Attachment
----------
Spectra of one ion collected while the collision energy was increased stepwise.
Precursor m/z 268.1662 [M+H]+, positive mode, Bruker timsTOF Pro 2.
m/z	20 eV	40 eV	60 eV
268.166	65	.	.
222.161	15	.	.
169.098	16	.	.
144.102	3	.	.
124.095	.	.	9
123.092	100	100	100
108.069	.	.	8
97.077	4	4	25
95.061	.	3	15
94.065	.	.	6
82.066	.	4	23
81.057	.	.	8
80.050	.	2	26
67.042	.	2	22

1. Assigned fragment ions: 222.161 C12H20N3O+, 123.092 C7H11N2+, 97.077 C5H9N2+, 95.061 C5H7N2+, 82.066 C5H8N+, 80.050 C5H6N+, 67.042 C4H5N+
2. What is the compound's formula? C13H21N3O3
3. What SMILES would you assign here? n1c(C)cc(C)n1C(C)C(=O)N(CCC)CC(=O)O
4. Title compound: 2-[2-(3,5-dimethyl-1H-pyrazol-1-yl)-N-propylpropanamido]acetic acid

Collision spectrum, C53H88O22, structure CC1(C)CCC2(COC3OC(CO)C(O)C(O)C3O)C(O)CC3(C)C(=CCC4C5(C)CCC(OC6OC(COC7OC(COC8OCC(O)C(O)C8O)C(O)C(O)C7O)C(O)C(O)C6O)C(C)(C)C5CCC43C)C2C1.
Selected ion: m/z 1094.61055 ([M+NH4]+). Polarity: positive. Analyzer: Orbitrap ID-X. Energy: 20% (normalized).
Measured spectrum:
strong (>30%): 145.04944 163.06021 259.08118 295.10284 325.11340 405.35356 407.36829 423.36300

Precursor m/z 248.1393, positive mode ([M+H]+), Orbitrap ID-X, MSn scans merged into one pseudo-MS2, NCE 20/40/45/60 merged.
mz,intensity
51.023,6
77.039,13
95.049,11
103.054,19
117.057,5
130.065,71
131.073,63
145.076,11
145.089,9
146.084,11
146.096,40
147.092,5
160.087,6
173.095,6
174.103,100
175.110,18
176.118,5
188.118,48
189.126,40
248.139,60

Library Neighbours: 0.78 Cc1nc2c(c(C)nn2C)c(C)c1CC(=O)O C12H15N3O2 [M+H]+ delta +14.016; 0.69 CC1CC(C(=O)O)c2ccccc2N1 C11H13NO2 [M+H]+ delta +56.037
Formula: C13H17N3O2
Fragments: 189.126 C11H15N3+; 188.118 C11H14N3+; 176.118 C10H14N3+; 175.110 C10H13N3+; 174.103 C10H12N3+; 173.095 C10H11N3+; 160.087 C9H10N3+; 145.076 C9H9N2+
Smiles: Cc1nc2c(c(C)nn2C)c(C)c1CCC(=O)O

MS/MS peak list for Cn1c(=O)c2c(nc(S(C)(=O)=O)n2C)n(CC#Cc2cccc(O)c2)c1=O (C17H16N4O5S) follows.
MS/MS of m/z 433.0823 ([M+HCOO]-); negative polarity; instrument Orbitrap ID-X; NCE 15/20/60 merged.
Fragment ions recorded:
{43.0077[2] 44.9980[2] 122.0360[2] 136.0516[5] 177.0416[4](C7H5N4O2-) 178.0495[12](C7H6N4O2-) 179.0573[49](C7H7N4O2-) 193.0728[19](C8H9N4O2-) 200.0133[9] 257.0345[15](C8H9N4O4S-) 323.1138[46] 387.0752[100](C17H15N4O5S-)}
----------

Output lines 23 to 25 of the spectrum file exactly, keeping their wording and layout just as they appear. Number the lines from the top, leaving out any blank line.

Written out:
Selected ion: m/z 1094.61055 ([M+NH4]+). Polarity: positive. Analyzer: Orbitrap ID-X. Energy: 20% (normalized).
Measured spectrum:
strong (>30%): 145.04944 163.06021 259.08118 295.10284 325.11340 405.35356 407.36829 423.36300